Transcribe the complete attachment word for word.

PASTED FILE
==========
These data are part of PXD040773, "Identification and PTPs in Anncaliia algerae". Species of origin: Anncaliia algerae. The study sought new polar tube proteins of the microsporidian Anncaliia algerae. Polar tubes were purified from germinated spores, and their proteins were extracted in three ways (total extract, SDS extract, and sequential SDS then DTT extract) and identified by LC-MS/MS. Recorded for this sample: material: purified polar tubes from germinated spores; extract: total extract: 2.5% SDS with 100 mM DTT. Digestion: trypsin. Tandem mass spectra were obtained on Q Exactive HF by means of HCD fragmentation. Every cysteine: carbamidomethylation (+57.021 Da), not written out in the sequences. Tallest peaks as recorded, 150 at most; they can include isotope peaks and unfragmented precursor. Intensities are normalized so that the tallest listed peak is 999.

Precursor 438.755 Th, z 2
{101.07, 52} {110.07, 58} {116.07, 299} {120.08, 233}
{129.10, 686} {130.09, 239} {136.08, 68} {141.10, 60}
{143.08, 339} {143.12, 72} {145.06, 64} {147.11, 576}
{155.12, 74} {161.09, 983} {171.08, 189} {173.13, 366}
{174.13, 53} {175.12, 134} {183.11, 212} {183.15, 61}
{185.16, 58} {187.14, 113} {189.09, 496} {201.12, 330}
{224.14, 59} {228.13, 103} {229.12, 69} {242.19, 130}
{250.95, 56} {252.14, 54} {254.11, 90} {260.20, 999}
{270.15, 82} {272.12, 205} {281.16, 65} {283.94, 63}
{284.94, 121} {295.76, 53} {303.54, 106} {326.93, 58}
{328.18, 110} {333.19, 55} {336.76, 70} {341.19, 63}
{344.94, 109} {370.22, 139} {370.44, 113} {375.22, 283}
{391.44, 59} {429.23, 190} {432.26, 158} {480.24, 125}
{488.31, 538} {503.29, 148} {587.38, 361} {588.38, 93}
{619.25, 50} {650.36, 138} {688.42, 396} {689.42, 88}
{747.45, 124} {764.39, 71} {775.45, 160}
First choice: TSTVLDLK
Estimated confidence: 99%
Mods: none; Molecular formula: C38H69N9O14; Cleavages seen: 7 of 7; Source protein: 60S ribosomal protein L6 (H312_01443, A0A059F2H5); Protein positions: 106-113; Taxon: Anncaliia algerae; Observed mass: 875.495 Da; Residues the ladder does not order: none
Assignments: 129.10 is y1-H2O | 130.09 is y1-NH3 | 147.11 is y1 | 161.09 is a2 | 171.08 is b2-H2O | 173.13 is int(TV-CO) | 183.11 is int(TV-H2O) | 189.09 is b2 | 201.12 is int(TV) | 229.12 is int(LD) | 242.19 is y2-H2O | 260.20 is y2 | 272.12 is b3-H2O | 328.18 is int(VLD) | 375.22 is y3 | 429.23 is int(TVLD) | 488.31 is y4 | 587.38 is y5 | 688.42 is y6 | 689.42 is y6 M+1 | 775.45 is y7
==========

These data are part of PXD040773, "Identification and PTPs in Anncaliia algerae". Species of origin: Anncaliia algerae. The study sought new polar tube proteins of the microsporidian Anncaliia algerae. Polar tubes were purified from germinated spores, and their proteins were extracted in three ways (total extract, SDS extract, and sequential SDS then DTT extract) and identified by LC-MS/MS. Recorded for this sample: material: purified polar tubes from germinated spores; extract: total extract: 2.5% SDS with 100 mM DTT. Digestion: trypsin. Tandem mass spectra were obtained on Q Exactive HF by means of HCD fragmentation. Every cysteine: carbamidomethylation (+57.021 Da), not written out in the sequences. Tallest peaks as recorded, 150 at most; they can include isotope peaks and unfragmented precursor. Intensities are normalized so that the tallest listed peak is 999.

Precursor 438.755 Th, z 2
{101.07, 52} {110.07, 58} {116.07, 299} {120.08, 233}
{129.10, 686} {130.09, 239} {136.08, 68} {141.10, 60}
{143.08, 339} {143.12, 72} {145.06, 64} {147.11, 576}
{155.12, 74} {161.09, 983} {171.08, 189} {173.13, 366}
{174.13, 53} {175.12, 134} {183.11, 212} {183.15, 61}
{185.16, 58} {187.14, 113} {189.09, 496} {201.12, 330}
{224.14, 59} {228.13, 103} {229.12, 69} {242.19, 130}
{250.95, 56} {252.14, 54} {254.11, 90} {260.20, 999}
{270.15, 82} {272.12, 205} {281.16, 65} {283.94, 63}
{284.94, 121} {295.76, 53} {303.54, 106} {326.93, 58}
{328.18, 110} {333.19, 55} {336.76, 70} {341.19, 63}
{344.94, 109} {370.22, 139} {370.44, 113} {375.22, 283}
{391.44, 59} {429.23, 190} {432.26, 158} {480.24, 125}
{488.31, 538} {503.29, 148} {587.38, 361} {588.38, 93}
{619.25, 50} {650.36, 138} {688.42, 396} {689.42, 88}
{747.45, 124} {764.39, 71} {775.45, 160}
First choice: TSTVLDLK
Estimated confidence: 99%
Mods: none; Molecular formula: C38H69N9O14; Cleavages seen: 7 of 7; Source protein: 60S ribosomal protein L6 (H312_01443, A0A059F2H5); Protein positions: 106-113; Taxon: Anncaliia algerae; Observed mass: 875.495 Da; Residues the ladder does not order: none
Assignments: 129.10 is y1-H2O | 130.09 is y1-NH3 | 147.11 is y1 | 161.09 is a2 | 171.08 is b2-H2O | 173.13 is int(TV-CO) | 183.11 is int(TV-H2O) | 189.09 is b2 | 201.12 is int(TV) | 229.12 is int(LD) | 242.19 is y2-H2O | 260.20 is y2 | 272.12 is b3-H2O | 328.18 is int(VLD) | 375.22 is y3 | 429.23 is int(TVLD) | 488.31 is y4 | 587.38 is y5 | 688.42 is y6 | 689.42 is y6 M+1 | 775.45 is y7